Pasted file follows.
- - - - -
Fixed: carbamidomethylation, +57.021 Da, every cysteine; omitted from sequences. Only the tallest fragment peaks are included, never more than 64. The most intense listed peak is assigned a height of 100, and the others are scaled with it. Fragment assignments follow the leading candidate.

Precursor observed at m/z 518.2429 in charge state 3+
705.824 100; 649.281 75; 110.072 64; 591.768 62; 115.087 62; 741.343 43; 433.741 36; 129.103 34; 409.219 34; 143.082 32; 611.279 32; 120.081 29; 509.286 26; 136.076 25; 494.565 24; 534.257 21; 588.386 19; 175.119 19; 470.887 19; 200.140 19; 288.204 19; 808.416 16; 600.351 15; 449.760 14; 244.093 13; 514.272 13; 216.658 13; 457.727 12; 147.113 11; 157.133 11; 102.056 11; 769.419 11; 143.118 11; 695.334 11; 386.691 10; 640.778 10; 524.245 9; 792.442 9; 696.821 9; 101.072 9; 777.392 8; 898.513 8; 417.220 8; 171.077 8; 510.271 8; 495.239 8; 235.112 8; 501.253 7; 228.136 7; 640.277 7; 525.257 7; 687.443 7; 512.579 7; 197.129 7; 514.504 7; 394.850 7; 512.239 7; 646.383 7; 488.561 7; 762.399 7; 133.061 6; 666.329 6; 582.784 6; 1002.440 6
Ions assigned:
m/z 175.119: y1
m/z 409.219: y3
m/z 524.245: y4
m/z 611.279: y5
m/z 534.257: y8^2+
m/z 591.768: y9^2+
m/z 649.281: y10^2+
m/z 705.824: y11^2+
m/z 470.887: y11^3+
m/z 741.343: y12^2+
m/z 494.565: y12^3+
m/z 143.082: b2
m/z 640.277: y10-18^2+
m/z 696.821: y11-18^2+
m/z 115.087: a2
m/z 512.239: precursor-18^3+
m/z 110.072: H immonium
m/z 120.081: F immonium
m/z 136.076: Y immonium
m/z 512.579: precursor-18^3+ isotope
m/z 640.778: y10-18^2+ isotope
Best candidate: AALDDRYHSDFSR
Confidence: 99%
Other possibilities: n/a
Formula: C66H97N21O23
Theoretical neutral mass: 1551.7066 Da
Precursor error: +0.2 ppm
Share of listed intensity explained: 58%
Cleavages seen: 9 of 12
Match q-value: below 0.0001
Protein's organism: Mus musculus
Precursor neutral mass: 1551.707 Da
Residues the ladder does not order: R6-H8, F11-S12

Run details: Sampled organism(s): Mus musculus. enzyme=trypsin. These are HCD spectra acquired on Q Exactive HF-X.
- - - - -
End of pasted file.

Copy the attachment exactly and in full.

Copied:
Fixed: carbamidomethylation, +57.021 Da, every cysteine; omitted from sequences. Only the tallest fragment peaks are included, never more than 64. The most intense listed peak is assigned a height of 100, and the others are scaled with it. Fragment assignments follow the leading candidate.

Precursor observed at m/z 518.2429 in charge state 3+
705.824 100; 649.281 75; 110.072 64; 591.768 62; 115.087 62; 741.343 43; 433.741 36; 129.103 34; 409.219 34; 143.082 32; 611.279 32; 120.081 29; 509.286 26; 136.076 25; 494.565 24; 534.257 21; 588.386 19; 175.119 19; 470.887 19; 200.140 19; 288.204 19; 808.416 16; 600.351 15; 449.760 14; 244.093 13; 514.272 13; 216.658 13; 457.727 12; 147.113 11; 157.133 11; 102.056 11; 769.419 11; 143.118 11; 695.334 11; 386.691 10; 640.778 10; 524.245 9; 792.442 9; 696.821 9; 101.072 9; 777.392 8; 898.513 8; 417.220 8; 171.077 8; 510.271 8; 495.239 8; 235.112 8; 501.253 7; 228.136 7; 640.277 7; 525.257 7; 687.443 7; 512.579 7; 197.129 7; 514.504 7; 394.850 7; 512.239 7; 646.383 7; 488.561 7; 762.399 7; 133.061 6; 666.329 6; 582.784 6; 1002.440 6
Ions assigned:
m/z 175.119: y1
m/z 409.219: y3
m/z 524.245: y4
m/z 611.279: y5
m/z 534.257: y8^2+
m/z 591.768: y9^2+
m/z 649.281: y10^2+
m/z 705.824: y11^2+
m/z 470.887: y11^3+
m/z 741.343: y12^2+
m/z 494.565: y12^3+
m/z 143.082: b2
m/z 640.277: y10-18^2+
m/z 696.821: y11-18^2+
m/z 115.087: a2
m/z 512.239: precursor-18^3+
m/z 110.072: H immonium
m/z 120.081: F immonium
m/z 136.076: Y immonium
m/z 512.579: precursor-18^3+ isotope
m/z 640.778: y10-18^2+ isotope
Best candidate: AALDDRYHSDFSR
Confidence: 99%
Other possibilities: n/a
Formula: C66H97N21O23
Theoretical neutral mass: 1551.7066 Da
Precursor error: +0.2 ppm
Share of listed intensity explained: 58%
Cleavages seen: 9 of 12
Match q-value: below 0.0001
Protein's organism: Mus musculus
Precursor neutral mass: 1551.707 Da
Residues the ladder does not order: R6-H8, F11-S12

Run details: Sampled organism(s): Mus musculus. enzyme=trypsin. These are HCD spectra acquired on Q Exactive HF-X.